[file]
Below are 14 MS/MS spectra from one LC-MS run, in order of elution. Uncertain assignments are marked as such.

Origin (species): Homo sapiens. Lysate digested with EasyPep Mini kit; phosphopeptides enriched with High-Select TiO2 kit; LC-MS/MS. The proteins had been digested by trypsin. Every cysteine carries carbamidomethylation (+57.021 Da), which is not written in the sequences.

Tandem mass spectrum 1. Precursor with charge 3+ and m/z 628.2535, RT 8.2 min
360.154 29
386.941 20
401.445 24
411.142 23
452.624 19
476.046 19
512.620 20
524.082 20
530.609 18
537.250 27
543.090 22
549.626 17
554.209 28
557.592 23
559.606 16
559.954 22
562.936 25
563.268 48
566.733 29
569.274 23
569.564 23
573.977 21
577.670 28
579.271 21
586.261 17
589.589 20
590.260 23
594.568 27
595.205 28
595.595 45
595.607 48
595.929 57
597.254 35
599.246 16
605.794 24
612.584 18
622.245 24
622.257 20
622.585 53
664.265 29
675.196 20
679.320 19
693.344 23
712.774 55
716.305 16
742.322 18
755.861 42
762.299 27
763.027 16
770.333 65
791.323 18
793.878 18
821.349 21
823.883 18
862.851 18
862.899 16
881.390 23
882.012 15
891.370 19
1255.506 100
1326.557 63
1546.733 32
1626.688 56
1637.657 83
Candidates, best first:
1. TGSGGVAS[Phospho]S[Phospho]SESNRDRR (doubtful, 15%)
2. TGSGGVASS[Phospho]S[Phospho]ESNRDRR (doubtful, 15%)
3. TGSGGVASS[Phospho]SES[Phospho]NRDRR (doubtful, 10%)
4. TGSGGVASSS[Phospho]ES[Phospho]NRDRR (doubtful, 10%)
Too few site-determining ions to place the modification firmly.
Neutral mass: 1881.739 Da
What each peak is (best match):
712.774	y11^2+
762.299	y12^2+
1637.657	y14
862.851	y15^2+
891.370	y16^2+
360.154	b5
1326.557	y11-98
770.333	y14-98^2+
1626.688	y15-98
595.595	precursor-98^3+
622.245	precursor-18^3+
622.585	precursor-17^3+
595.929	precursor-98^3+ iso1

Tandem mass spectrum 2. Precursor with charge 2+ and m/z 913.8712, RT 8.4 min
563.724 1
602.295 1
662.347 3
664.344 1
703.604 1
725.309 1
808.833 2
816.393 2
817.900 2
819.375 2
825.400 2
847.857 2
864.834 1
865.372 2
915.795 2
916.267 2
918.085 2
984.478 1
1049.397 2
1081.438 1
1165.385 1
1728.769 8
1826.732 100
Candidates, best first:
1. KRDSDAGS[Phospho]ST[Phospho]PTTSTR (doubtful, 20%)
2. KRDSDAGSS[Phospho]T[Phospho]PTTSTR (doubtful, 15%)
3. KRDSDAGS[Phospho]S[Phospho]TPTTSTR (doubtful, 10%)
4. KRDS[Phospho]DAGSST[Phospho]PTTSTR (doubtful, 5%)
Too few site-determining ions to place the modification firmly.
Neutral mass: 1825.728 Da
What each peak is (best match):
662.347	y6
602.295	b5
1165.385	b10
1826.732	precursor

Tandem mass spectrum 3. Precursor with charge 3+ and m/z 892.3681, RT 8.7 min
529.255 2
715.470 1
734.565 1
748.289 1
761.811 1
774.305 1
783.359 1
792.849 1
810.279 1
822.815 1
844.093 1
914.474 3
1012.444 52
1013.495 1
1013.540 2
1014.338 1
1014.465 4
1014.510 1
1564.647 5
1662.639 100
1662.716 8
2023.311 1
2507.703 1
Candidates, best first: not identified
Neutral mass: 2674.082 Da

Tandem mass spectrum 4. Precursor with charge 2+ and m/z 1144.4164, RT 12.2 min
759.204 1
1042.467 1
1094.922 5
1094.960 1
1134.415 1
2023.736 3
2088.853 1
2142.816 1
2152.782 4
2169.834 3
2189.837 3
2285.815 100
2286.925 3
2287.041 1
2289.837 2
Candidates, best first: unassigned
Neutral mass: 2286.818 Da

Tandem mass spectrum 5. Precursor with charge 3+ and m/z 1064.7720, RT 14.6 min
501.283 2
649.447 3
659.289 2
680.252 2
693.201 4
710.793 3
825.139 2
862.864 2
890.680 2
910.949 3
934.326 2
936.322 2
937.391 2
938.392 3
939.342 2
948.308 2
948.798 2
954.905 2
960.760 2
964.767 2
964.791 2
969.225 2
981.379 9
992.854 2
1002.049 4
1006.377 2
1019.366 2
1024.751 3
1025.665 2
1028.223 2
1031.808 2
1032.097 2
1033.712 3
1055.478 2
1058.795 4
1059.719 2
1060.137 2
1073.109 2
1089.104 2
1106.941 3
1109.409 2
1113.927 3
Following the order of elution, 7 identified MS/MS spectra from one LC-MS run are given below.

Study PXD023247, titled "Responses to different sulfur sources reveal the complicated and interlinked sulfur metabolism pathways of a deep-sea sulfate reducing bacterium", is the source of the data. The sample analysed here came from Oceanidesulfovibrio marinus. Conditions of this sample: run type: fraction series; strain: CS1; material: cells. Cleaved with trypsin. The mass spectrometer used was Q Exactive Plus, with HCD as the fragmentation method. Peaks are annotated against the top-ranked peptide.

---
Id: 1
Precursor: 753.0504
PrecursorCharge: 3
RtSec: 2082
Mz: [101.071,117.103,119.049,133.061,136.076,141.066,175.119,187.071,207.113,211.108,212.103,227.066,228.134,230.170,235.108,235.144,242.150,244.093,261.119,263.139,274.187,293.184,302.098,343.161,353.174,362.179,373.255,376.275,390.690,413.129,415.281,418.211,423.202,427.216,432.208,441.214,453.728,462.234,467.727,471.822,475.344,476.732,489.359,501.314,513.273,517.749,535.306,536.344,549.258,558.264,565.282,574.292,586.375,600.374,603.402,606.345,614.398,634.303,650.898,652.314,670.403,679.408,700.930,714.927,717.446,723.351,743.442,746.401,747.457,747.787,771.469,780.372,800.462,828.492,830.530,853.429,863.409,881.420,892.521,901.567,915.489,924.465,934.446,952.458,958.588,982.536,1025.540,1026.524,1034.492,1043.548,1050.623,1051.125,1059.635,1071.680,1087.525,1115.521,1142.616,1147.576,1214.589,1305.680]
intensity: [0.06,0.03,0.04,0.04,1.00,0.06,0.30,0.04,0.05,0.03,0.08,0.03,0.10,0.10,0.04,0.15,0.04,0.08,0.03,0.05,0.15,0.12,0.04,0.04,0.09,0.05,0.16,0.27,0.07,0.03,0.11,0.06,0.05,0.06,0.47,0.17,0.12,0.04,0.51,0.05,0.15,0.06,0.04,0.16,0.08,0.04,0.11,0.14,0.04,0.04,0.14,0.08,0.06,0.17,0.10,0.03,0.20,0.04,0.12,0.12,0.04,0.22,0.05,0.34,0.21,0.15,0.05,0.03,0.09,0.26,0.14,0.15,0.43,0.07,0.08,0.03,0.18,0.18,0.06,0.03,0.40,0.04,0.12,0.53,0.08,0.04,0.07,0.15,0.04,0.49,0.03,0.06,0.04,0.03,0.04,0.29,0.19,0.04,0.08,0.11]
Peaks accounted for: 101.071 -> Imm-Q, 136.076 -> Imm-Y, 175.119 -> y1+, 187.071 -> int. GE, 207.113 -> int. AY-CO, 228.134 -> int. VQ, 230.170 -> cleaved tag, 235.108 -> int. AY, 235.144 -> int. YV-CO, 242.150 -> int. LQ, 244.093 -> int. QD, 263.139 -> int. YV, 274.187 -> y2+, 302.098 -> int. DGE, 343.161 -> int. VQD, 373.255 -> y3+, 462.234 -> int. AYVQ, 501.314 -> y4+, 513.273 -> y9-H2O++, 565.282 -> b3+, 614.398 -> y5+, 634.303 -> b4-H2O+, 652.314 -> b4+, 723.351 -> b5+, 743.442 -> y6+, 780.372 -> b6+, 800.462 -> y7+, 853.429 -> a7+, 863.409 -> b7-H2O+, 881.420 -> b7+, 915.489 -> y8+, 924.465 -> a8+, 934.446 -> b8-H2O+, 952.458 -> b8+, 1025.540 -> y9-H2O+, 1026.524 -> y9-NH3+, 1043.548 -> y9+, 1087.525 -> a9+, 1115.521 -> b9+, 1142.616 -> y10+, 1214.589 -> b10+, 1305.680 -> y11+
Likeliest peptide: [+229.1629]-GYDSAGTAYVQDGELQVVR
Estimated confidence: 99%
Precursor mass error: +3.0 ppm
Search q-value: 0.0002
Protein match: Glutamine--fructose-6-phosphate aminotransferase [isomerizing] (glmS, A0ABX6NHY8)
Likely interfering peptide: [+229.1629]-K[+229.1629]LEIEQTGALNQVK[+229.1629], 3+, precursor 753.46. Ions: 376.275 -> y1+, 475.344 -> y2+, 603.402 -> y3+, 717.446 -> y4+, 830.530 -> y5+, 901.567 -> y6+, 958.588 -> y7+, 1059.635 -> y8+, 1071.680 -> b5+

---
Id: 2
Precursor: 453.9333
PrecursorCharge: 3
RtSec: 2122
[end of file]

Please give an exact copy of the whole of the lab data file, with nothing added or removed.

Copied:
Below are 14 MS/MS spectra from one LC-MS run, in order of elution. Uncertain assignments are marked as such.

Origin (species): Homo sapiens. Lysate digested with EasyPep Mini kit; phosphopeptides enriched with High-Select TiO2 kit; LC-MS/MS. The proteins had been digested by trypsin. Every cysteine carries carbamidomethylation (+57.021 Da), which is not written in the sequences.

Tandem mass spectrum 1. Precursor with charge 3+ and m/z 628.2535, RT 8.2 min
360.154 29
386.941 20
401.445 24
411.142 23
452.624 19
476.046 19
512.620 20
524.082 20
530.609 18
537.250 27
543.090 22
549.626 17
554.209 28
557.592 23
559.606 16
559.954 22
562.936 25
563.268 48
566.733 29
569.274 23
569.564 23
573.977 21
577.670 28
579.271 21
586.261 17
589.589 20
590.260 23
594.568 27
595.205 28
595.595 45
595.607 48
595.929 57
597.254 35
599.246 16
605.794 24
612.584 18
622.245 24
622.257 20
622.585 53
664.265 29
675.196 20
679.320 19
693.344 23
712.774 55
716.305 16
742.322 18
755.861 42
762.299 27
763.027 16
770.333 65
791.323 18
793.878 18
821.349 21
823.883 18
862.851 18
862.899 16
881.390 23
882.012 15
891.370 19
1255.506 100
1326.557 63
1546.733 32
1626.688 56
1637.657 83
Candidates, best first:
1. TGSGGVAS[Phospho]S[Phospho]SESNRDRR (doubtful, 15%)
2. TGSGGVASS[Phospho]S[Phospho]ESNRDRR (doubtful, 15%)
3. TGSGGVASS[Phospho]SES[Phospho]NRDRR (doubtful, 10%)
4. TGSGGVASSS[Phospho]ES[Phospho]NRDRR (doubtful, 10%)
Too few site-determining ions to place the modification firmly.
Neutral mass: 1881.739 Da
What each peak is (best match):
712.774	y11^2+
762.299	y12^2+
1637.657	y14
862.851	y15^2+
891.370	y16^2+
360.154	b5
1326.557	y11-98
770.333	y14-98^2+
1626.688	y15-98
595.595	precursor-98^3+
622.245	precursor-18^3+
622.585	precursor-17^3+
595.929	precursor-98^3+ iso1

Tandem mass spectrum 2. Precursor with charge 2+ and m/z 913.8712, RT 8.4 min
563.724 1
602.295 1
662.347 3
664.344 1
703.604 1
725.309 1
808.833 2
816.393 2
817.900 2
819.375 2
825.400 2
847.857 2
864.834 1
865.372 2
915.795 2
916.267 2
918.085 2
984.478 1
1049.397 2
1081.438 1
1165.385 1
1728.769 8
1826.732 100
Candidates, best first:
1. KRDSDAGS[Phospho]ST[Phospho]PTTSTR (doubtful, 20%)
2. KRDSDAGSS[Phospho]T[Phospho]PTTSTR (doubtful, 15%)
3. KRDSDAGS[Phospho]S[Phospho]TPTTSTR (doubtful, 10%)
4. KRDS[Phospho]DAGSST[Phospho]PTTSTR (doubtful, 5%)
Too few site-determining ions to place the modification firmly.
Neutral mass: 1825.728 Da
What each peak is (best match):
662.347	y6
602.295	b5
1165.385	b10
1826.732	precursor

Tandem mass spectrum 3. Precursor with charge 3+ and m/z 892.3681, RT 8.7 min
529.255 2
715.470 1
734.565 1
748.289 1
761.811 1
774.305 1
783.359 1
792.849 1
810.279 1
822.815 1
844.093 1
914.474 3
1012.444 52
1013.495 1
1013.540 2
1014.338 1
1014.465 4
1014.510 1
1564.647 5
1662.639 100
1662.716 8
2023.311 1
2507.703 1
Candidates, best first: not identified
Neutral mass: 2674.082 Da

Tandem mass spectrum 4. Precursor with charge 2+ and m/z 1144.4164, RT 12.2 min
759.204 1
1042.467 1
1094.922 5
1094.960 1
1134.415 1
2023.736 3
2088.853 1
2142.816 1
2152.782 4
2169.834 3
2189.837 3
2285.815 100
2286.925 3
2287.041 1
2289.837 2
Candidates, best first: unassigned
Neutral mass: 2286.818 Da

Tandem mass spectrum 5. Precursor with charge 3+ and m/z 1064.7720, RT 14.6 min
501.283 2
649.447 3
659.289 2
680.252 2
693.201 4
710.793 3
825.139 2
862.864 2
890.680 2
910.949 3
934.326 2
936.322 2
937.391 2
938.392 3
939.342 2
948.308 2
948.798 2
954.905 2
960.760 2
964.767 2
964.791 2
969.225 2
981.379 9
992.854 2
1002.049 4
1006.377 2
1019.366 2
1024.751 3
1025.665 2
1028.223 2
1031.808 2
1032.097 2
1033.712 3
1055.478 2
1058.795 4
1059.719 2
1060.137 2
1073.109 2
1089.104 2
1106.941 3
1109.409 2
1113.927 3
Following the order of elution, 7 identified MS/MS spectra from one LC-MS run are given below.

Study PXD023247, titled "Responses to different sulfur sources reveal the complicated and interlinked sulfur metabolism pathways of a deep-sea sulfate reducing bacterium", is the source of the data. The sample analysed here came from Oceanidesulfovibrio marinus. Conditions of this sample: run type: fraction series; strain: CS1; material: cells. Cleaved with trypsin. The mass spectrometer used was Q Exactive Plus, with HCD as the fragmentation method. Peaks are annotated against the top-ranked peptide.

---
Id: 1
Precursor: 753.0504
PrecursorCharge: 3
RtSec: 2082
Mz: [101.071,117.103,119.049,133.061,136.076,141.066,175.119,187.071,207.113,211.108,212.103,227.066,228.134,230.170,235.108,235.144,242.150,244.093,261.119,263.139,274.187,293.184,302.098,343.161,353.174,362.179,373.255,376.275,390.690,413.129,415.281,418.211,423.202,427.216,432.208,441.214,453.728,462.234,467.727,471.822,475.344,476.732,489.359,501.314,513.273,517.749,535.306,536.344,549.258,558.264,565.282,574.292,586.375,600.374,603.402,606.345,614.398,634.303,650.898,652.314,670.403,679.408,700.930,714.927,717.446,723.351,743.442,746.401,747.457,747.787,771.469,780.372,800.462,828.492,830.530,853.429,863.409,881.420,892.521,901.567,915.489,924.465,934.446,952.458,958.588,982.536,1025.540,1026.524,1034.492,1043.548,1050.623,1051.125,1059.635,1071.680,1087.525,1115.521,1142.616,1147.576,1214.589,1305.680]
intensity: [0.06,0.03,0.04,0.04,1.00,0.06,0.30,0.04,0.05,0.03,0.08,0.03,0.10,0.10,0.04,0.15,0.04,0.08,0.03,0.05,0.15,0.12,0.04,0.04,0.09,0.05,0.16,0.27,0.07,0.03,0.11,0.06,0.05,0.06,0.47,0.17,0.12,0.04,0.51,0.05,0.15,0.06,0.04,0.16,0.08,0.04,0.11,0.14,0.04,0.04,0.14,0.08,0.06,0.17,0.10,0.03,0.20,0.04,0.12,0.12,0.04,0.22,0.05,0.34,0.21,0.15,0.05,0.03,0.09,0.26,0.14,0.15,0.43,0.07,0.08,0.03,0.18,0.18,0.06,0.03,0.40,0.04,0.12,0.53,0.08,0.04,0.07,0.15,0.04,0.49,0.03,0.06,0.04,0.03,0.04,0.29,0.19,0.04,0.08,0.11]
Peaks accounted for: 101.071 -> Imm-Q, 136.076 -> Imm-Y, 175.119 -> y1+, 187.071 -> int. GE, 207.113 -> int. AY-CO, 228.134 -> int. VQ, 230.170 -> cleaved tag, 235.108 -> int. AY, 235.144 -> int. YV-CO, 242.150 -> int. LQ, 244.093 -> int. QD, 263.139 -> int. YV, 274.187 -> y2+, 302.098 -> int. DGE, 343.161 -> int. VQD, 373.255 -> y3+, 462.234 -> int. AYVQ, 501.314 -> y4+, 513.273 -> y9-H2O++, 565.282 -> b3+, 614.398 -> y5+, 634.303 -> b4-H2O+, 652.314 -> b4+, 723.351 -> b5+, 743.442 -> y6+, 780.372 -> b6+, 800.462 -> y7+, 853.429 -> a7+, 863.409 -> b7-H2O+, 881.420 -> b7+, 915.489 -> y8+, 924.465 -> a8+, 934.446 -> b8-H2O+, 952.458 -> b8+, 1025.540 -> y9-H2O+, 1026.524 -> y9-NH3+, 1043.548 -> y9+, 1087.525 -> a9+, 1115.521 -> b9+, 1142.616 -> y10+, 1214.589 -> b10+, 1305.680 -> y11+
Likeliest peptide: [+229.1629]-GYDSAGTAYVQDGELQVVR
Estimated confidence: 99%
Precursor mass error: +3.0 ppm
Search q-value: 0.0002
Protein match: Glutamine--fructose-6-phosphate aminotransferase [isomerizing] (glmS, A0ABX6NHY8)
Likely interfering peptide: [+229.1629]-K[+229.1629]LEIEQTGALNQVK[+229.1629], 3+, precursor 753.46. Ions: 376.275 -> y1+, 475.344 -> y2+, 603.402 -> y3+, 717.446 -> y4+, 830.530 -> y5+, 901.567 -> y6+, 958.588 -> y7+, 1059.635 -> y8+, 1071.680 -> b5+

---
Id: 2
Precursor: 453.9333
PrecursorCharge: 3
RtSec: 2122